Beyond DVD

For the past five years, DVD has been the bright beam of sunshine spreading across the home-entertainment landscape, not only heating up movie sales and rentals but also, with its first-rate images and sound, helping to spark the whole home theater trend.

The arrival of high-definition discs would seem to indicate continued fair weather. But a few storm clouds are gathering because there are two high-def formats - HD DVD and Blu-ray - and they're incompatible.

Each format has its merits. HD DVD, developed and supported primarily by Toshiba and NEC, has almost four times the capacity of a standard DVD. And it's being touted as a much less expensive changeover than Blu-ray since it's based on the DVD and the discs can be made on existing production lines with minor modifications. But Blu-ray's strengths are also impressive: much more capacity than HD DVD and the backing of more than a dozen powerhouse consumer-electronics and computer companies, including Sony, Dell, and Panasonic (see "The Rivals at a Glance" below). But it might be the considerable weight of the Hollywood movie studios that determines which format prevails in the end.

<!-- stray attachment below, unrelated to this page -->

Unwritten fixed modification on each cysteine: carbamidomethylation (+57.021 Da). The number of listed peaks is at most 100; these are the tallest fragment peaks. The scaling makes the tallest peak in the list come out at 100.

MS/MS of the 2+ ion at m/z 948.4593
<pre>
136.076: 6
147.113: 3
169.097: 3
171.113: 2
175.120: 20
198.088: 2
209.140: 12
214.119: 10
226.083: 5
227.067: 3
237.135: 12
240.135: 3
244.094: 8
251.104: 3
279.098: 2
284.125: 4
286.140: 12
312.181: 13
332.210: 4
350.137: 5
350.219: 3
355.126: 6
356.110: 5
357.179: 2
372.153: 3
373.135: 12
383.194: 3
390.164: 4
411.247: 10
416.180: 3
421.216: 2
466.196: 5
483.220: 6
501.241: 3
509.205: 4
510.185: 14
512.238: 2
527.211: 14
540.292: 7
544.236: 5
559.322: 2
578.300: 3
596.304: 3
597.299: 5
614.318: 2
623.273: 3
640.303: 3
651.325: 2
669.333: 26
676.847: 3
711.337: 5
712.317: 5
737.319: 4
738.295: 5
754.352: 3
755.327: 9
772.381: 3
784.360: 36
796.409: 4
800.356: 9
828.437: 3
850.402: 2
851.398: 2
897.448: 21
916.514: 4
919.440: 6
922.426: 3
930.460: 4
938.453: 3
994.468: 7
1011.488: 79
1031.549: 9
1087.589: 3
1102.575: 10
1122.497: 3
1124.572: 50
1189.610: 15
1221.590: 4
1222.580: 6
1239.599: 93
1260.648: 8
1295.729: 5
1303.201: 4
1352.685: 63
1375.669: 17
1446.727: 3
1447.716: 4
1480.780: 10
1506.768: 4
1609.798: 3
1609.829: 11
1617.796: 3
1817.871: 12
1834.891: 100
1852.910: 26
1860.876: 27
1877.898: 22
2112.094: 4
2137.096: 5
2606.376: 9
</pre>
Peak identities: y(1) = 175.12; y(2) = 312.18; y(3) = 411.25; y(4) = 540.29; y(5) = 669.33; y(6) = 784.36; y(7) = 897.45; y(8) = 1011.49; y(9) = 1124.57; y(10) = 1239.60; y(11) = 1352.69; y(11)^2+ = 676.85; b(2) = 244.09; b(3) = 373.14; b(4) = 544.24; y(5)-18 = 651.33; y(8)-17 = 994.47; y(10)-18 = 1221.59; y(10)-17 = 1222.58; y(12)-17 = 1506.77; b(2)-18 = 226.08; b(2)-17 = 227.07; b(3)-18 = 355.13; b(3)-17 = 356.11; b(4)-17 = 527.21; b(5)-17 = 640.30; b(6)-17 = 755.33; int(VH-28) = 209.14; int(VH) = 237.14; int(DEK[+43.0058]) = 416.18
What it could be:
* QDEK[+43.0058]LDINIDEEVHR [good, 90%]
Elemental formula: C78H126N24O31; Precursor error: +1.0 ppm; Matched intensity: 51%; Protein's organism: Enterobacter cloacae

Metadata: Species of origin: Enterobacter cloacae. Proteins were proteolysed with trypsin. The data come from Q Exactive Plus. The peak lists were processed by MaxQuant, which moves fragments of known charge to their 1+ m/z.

The Rivals at a Glance
Biggest Advantage can be made using current DVD production lines almost twice the capacity of HD DVD
Storage capacity
read-only 15 GB, single layer; 30 GB dual layer 25 GB, single layer; 50 GB, dual layer
recordable/erasable 20 GB, single layer; 32 GB dual layer 23/25/27 GB, single layer; 50 GB dual layer
Will play in standard DVD players no no
Backers Toshiba, NEC, Sanyo, Memory-Tech, the DVD Forum Sony, Philips, JVC, Pioneer, Panasonic, HP, Dell, Hitachi, Samsung, TDK, and more
Movie studio support New Line, Paramount, Universal, Warner Bros. Columbia TriStar, Disney, MGM
Availability late 2005 already available in Japan; U.S. late in 2005